And then they met this Syrian preacher who studied the ideas of the founding fathers of Islamic radicalism. And he put them on the rails, as it were. He continued on the rails by himself. Or not really by himself but he went to the Internet.

McIntyre: There seems to be an arc of development that they all follow.  They start with generalized alienation, find a guru or a sheik or a radical voice and then they go to the internet and find each other.

Peters: I think that’s right, yes. That could be, let’s say the standard trajectory.

(Archival: still photo of Jason Walters)

Jason Walters was only 16 in 2001 when he entered that trajectory … converting to Islam … quickly embracing extremist views. His father is an American.  
(Archival: Jason Walters arrest)
He was part of the Hoffstad group … caught in the Dutch security crackdown after the murder of Theo Van Gogh in 2004.  While the nation was transfixed by live coverage of the siege… one man watched in disbelief. 
(Carl Walters)
Walters: I was sitting glued to the television like fifteen million other Dutch people and I see this child walks out handcuffed and blindfolded and I could see that’s my son.

(Archival: still photos of Jason Walters)

Carl Walters: And it’s like a bomb dropped on me.

(Archival: still photos of Jason Walters)

Jason Walters’ parents are divorced. But his mother, who is Dutch, was separately watching the television coverage.

(Ingrid Walters)
Ingrid Walters: And I think huh is that Jason? All those police are there for Jason? You know it’s real strange but you cannot believe it. Sometimes I said this cannot be true. You know it’s like a nightmare.

(Carl Walters)

Carl Walters: Come on, he’s my first-born. I remember the second he came out he was always a fighter, stubborn, and a closed person.  And I knew I could always break through that wall, if anyone was capable of doing that that was me. So I felt guilty; I wasn’t there for him.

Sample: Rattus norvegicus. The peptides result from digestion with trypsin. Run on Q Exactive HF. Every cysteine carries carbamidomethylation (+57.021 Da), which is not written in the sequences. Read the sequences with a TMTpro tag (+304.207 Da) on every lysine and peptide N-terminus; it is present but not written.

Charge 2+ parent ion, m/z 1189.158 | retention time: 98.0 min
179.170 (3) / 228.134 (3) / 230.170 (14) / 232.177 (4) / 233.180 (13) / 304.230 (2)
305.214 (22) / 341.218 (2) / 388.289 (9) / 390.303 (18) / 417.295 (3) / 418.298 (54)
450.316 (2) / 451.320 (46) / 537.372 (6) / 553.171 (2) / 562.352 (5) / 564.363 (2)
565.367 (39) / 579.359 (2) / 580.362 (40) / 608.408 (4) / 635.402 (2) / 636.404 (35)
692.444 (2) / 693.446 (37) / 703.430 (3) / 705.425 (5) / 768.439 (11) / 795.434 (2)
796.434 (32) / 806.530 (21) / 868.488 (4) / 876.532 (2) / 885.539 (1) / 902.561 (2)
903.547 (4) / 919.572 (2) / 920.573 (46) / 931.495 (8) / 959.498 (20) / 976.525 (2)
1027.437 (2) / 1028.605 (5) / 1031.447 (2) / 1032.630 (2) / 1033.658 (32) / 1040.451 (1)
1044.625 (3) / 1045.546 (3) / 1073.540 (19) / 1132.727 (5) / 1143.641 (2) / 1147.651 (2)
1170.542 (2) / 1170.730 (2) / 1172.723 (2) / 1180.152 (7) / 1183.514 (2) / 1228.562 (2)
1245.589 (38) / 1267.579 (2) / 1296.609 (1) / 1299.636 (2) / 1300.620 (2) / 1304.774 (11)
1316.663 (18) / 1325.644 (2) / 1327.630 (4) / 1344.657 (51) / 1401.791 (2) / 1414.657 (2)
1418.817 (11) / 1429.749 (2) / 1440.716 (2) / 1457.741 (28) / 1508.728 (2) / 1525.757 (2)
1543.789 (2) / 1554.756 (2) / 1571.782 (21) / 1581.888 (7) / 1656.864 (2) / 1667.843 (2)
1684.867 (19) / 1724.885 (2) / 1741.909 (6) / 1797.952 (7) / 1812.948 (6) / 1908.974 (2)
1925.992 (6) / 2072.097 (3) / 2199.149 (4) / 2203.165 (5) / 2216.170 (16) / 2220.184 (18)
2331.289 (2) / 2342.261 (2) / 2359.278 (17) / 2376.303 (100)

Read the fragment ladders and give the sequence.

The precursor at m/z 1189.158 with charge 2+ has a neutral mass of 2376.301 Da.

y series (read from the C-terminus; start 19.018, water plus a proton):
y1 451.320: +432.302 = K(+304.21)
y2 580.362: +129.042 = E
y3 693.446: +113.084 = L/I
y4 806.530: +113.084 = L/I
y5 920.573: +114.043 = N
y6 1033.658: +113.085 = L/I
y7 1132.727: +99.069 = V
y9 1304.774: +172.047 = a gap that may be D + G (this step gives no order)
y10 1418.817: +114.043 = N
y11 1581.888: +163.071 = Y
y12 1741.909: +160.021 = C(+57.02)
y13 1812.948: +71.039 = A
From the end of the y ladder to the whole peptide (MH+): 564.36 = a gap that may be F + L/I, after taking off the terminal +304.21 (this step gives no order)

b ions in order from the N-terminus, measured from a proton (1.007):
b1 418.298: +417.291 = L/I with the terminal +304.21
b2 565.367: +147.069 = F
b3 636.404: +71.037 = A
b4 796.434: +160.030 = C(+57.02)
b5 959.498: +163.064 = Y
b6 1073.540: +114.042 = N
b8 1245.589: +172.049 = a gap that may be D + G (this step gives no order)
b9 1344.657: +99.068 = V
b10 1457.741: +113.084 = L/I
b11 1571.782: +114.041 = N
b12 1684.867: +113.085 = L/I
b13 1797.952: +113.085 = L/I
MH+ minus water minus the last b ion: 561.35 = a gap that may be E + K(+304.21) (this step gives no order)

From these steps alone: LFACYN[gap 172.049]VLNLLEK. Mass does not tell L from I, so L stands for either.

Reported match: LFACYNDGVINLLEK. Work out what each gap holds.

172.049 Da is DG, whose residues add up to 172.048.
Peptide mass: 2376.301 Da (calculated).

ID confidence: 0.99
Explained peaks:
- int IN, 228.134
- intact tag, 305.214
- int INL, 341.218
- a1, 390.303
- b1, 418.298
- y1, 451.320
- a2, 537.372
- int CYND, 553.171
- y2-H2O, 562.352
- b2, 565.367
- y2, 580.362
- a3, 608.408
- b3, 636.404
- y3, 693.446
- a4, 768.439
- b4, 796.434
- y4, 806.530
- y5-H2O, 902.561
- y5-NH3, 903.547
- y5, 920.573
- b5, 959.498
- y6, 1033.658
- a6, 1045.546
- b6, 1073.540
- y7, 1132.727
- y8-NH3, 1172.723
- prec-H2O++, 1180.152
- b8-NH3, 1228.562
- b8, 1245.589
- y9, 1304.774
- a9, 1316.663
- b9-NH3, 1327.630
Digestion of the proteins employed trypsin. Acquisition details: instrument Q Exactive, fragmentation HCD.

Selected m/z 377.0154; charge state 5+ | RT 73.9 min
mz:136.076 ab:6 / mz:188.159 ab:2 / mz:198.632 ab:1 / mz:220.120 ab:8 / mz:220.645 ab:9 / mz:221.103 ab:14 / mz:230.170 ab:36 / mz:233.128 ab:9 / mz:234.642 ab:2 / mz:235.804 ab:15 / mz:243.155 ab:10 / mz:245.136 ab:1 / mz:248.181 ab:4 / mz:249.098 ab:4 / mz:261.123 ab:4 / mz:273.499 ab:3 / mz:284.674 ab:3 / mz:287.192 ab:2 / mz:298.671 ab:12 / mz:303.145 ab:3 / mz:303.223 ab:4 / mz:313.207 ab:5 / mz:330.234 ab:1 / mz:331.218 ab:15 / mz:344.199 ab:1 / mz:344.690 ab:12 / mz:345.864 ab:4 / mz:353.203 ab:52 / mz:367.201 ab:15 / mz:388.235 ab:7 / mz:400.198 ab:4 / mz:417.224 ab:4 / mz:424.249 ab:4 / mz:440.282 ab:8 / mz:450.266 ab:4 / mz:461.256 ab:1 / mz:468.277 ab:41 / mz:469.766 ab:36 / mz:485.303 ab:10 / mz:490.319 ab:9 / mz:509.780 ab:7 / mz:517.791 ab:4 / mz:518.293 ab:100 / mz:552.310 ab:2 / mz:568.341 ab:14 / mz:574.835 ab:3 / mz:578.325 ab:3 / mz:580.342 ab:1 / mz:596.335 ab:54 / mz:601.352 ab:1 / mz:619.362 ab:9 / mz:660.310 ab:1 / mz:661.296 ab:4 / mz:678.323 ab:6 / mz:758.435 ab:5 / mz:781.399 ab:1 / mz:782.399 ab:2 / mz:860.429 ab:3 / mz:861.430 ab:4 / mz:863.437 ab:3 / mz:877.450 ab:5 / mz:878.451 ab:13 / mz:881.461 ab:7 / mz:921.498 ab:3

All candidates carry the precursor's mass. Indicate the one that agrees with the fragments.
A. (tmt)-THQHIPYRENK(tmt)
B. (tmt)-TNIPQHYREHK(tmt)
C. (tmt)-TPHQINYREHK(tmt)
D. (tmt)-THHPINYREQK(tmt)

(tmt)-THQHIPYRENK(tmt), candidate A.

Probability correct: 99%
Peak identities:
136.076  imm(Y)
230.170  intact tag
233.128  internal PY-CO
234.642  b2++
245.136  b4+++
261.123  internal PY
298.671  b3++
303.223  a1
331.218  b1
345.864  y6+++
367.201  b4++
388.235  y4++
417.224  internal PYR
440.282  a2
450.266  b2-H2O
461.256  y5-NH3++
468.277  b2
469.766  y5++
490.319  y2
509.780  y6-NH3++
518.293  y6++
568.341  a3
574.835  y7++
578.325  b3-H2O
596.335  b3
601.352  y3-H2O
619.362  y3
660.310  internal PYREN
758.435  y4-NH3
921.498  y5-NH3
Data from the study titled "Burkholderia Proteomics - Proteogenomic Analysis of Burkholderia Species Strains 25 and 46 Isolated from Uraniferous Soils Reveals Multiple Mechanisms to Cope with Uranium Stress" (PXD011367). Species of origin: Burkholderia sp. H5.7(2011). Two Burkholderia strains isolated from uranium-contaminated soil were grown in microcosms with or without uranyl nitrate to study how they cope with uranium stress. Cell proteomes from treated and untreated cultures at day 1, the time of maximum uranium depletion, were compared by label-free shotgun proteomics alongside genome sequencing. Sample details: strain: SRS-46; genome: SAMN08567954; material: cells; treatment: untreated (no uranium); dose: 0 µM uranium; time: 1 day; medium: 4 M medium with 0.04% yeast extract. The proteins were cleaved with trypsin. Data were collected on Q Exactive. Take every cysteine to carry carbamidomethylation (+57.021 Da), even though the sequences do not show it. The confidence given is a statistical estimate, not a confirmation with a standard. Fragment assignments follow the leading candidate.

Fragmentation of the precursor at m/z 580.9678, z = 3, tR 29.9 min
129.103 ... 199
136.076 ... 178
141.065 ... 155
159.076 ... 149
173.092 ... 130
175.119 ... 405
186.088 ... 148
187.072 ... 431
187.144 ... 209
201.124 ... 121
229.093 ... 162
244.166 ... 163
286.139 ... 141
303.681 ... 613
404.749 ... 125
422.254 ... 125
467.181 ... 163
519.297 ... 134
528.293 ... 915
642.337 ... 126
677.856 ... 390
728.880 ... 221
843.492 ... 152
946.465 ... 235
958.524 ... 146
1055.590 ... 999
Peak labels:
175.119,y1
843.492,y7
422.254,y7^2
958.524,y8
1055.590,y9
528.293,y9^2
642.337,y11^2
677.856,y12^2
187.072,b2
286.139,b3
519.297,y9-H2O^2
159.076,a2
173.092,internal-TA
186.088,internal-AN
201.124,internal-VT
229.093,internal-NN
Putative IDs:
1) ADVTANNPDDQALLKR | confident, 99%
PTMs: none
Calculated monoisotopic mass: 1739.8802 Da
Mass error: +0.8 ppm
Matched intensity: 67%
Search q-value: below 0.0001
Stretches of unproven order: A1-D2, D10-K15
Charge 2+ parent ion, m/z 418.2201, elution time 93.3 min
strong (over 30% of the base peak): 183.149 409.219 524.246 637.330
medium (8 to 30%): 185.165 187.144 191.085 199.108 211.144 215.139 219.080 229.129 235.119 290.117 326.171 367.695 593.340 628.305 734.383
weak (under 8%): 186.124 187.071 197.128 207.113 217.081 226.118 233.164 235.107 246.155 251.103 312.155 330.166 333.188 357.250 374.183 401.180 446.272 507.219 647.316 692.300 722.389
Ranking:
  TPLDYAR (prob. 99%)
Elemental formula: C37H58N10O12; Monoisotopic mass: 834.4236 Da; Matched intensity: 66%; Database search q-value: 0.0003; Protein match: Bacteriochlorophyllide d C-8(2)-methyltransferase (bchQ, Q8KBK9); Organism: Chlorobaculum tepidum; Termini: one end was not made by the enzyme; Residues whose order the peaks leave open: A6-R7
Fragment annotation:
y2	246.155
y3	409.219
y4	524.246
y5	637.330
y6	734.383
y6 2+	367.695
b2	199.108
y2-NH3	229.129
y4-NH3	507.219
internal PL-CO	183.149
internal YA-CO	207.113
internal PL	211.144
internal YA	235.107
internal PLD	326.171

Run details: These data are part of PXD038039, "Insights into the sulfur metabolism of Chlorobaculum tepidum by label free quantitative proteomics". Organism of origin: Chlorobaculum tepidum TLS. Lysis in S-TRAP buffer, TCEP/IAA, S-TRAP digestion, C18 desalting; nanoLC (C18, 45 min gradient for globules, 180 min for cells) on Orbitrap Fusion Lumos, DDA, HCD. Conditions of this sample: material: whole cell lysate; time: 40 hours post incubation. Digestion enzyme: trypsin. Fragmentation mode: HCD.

(Ingrid Walters)

Ingrid Walters: Uh Jason was a very quiet boy, always, uh very serious in life, studied a whole lot because he can learn good. The other guys were hanging out on the streets and Jason was always serious, busy, reading, doing his homework. So all the kids start laughing they say oh, you know the professor and then he was all ready big so… I think uh when he met some Muslims, you know, they were uh very open. They… uh… they welcomed him.

(Carl Walters)

Carl: They were having these house meetings and they would invite only smart young Muslims to explain the Koran and make their interpretation.  So he was brainwashed -- him and several other guys.  

(Ingrid Walters)
Ingrid: I think he took a whole lot from the internet too, also he went to mosque and uh but also from the internet.

(Carl Walters)

Carl: Oh, that played a major role in his crime. He was constantly on the internet.

(Graphic: Walters on internet)

His parents didn’t know he’d received weapons training at a camp in Pakistan. Under the name “Mujaheed” he would later boast it about on the internet.

(Archival: siege)

During his subsequent arrest …he threw a grenade at the police.

(Carl Walters)

Carl Walters: Glass is flying, people are screaming you hear gunshots. It was like Afghanistan, Iraq, complete war here in Holland. And my son is in the middle of it.